Statue of Abraham Lincoln
One of the first monuments to Lincoln following his assassination in 1865, the statue depicts President Abraham Lincoln signing the Emancipation Proclamation. The city formed a commission in 1866 that raised funds for the statue, which was formally dedicated on September 22, 1871. The city moved the monument in 2001 to a location away from traffic.
Statue of Abraham Lincoln
Lincoln Statue in the 1870s
The Philadelphia Inquirer reported the event in grand fashion, including all the speeches and names of the dignitaries in a full page story in its Saturday, 23 September 1871 edition
Backstory and Context
The statue depicts Lincoln signing the Emancipation Proclamation. After the Union's victory at Antietam in September 1862, Lincoln issued a preliminary decree stating that freedom would be granted to slaves within rebellious states unless they returned to the Union by January 1. Since no Confederate states took the offer, Lincoln presented the Emancipation Proclamation, which declared, "all persons held as slaves within any States, or designated part of the State, the people whereof shall be in rebellion against the United States, shall be then, thenceforward, and forever free." The proclamation also allowed black soldiers to fight for the Union, which proved hugely beneficial. The Emancipation Proclamation did not free slaves within slaves in states under Union control (notably the border states), leaving Secretary of State William Seward to remark: "We show our symapthy with slavery by emancipating slaves where we cannot reach them and holding them in bondage where we can set them free." But, Lincoln did not want to antagonize the slave states loyal to the Union.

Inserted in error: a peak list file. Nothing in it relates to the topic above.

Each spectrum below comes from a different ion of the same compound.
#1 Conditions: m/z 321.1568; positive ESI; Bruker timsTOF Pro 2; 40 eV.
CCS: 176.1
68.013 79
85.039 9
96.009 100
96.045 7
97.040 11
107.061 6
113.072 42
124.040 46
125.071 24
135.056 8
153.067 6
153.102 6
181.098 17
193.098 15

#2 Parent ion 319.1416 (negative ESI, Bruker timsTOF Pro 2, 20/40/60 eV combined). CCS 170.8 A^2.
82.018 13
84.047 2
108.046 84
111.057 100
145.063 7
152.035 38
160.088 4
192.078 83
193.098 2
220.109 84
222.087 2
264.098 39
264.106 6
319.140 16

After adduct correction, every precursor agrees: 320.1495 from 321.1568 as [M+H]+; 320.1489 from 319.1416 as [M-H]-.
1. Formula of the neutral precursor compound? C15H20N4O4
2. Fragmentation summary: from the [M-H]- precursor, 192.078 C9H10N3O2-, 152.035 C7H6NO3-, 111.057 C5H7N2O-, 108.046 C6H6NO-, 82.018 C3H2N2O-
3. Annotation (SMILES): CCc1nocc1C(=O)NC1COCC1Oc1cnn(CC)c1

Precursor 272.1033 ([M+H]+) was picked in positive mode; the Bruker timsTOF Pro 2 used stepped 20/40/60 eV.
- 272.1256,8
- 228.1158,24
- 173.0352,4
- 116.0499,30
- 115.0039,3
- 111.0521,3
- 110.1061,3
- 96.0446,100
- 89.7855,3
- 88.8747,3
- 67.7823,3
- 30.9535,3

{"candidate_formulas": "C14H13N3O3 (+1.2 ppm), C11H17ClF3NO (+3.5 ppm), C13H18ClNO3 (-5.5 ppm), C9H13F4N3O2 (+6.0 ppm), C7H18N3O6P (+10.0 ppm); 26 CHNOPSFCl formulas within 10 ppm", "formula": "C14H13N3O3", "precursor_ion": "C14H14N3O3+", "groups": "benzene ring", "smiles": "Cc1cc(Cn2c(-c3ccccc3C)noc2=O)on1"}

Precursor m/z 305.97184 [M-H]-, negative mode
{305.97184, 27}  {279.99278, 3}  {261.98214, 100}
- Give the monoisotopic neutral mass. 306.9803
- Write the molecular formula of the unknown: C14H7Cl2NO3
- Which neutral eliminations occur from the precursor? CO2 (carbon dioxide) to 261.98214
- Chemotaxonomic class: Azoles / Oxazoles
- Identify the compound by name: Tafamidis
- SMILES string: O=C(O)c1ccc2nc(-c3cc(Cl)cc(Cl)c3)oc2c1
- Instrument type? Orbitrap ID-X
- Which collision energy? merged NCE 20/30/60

Philadelphia was one of the first cities in the nation to erect a monument to Lincoln after his assassination on April 14, 1865. The Lincoln Monument Association, chaired by Mayor Alexander Henry, was formed on May 22, 1865. In a little over a year, they raised $22,000 and commissioned sculptor Randolph Rogers to build the Lincoln Statue. Approximately 50,000 people witnessed the unveiling on September 22, 1871. In 2001, city officials moved the monument from its location on an island amid Kelly Drive to a better pedestrian-oriented location just east of the roadway.
The inscription on the front base under the seated Lincoln reads "To Abraham Lincoln – From a Grateful People." On the left side are the words: "I do order and declare that all persons held as slaves within the states in rebellion are and hence-force shall be free." On the back, it states: "Let us here highly resolve that the government of the people, by the people, and for the people, shall not perish from the earth." And finally, on the right side of the base, the inscription reads: "With malice toward none, with charity toward all, with firmness in the right, as God gives us to see the right. Let us finish the work we are in."
Association of Public Art. "Abraham Lincoln (1871)." associationforpublicart.org. 2022. https://www.associationforpublicart.org/artwork/abraham-lincoln/#.
"The Emancipation Proclamation." National Archives. archives.gov. Accessed December 13, 2022. https://www.archives.gov/exhibits/featured-documents/emancipation-proclamation.
Gasbarro, Norman. "Abraham Lincoln Statue in Fairmount Park, Philadelphia." Civil War Blog. October 4, 2012. http://civilwar.gratzpa.org/2012/10/abraham-lincoln-statue-in-fairmount-park-philadelphia/.
Lincoln, Abraham. Great Speeches. Edited by John Grafton. New York: Dover Publications, 1991.
By Smallbones - Own work, CC0, https://commons.wikimedia.org/w/index.php?curid=15441744
By Unknown author - New York Public LibraryStephen A. Schwarzman Building / Photography Collection, Miriam and Ira D. Wallach Division of Art, Prints and PhotographsRobert N. Dennis collection of stereoscopic views. / United States. / States / Pennsylvania. / Stereoscopic views of Fairmount Park, Philadelphia. (File:Lincoln Monument, from Robert N. Dennis collection of stereoscopic views 3.png), Public Domain, https://commons.wikimedia.org/w/index.php?curid=89596964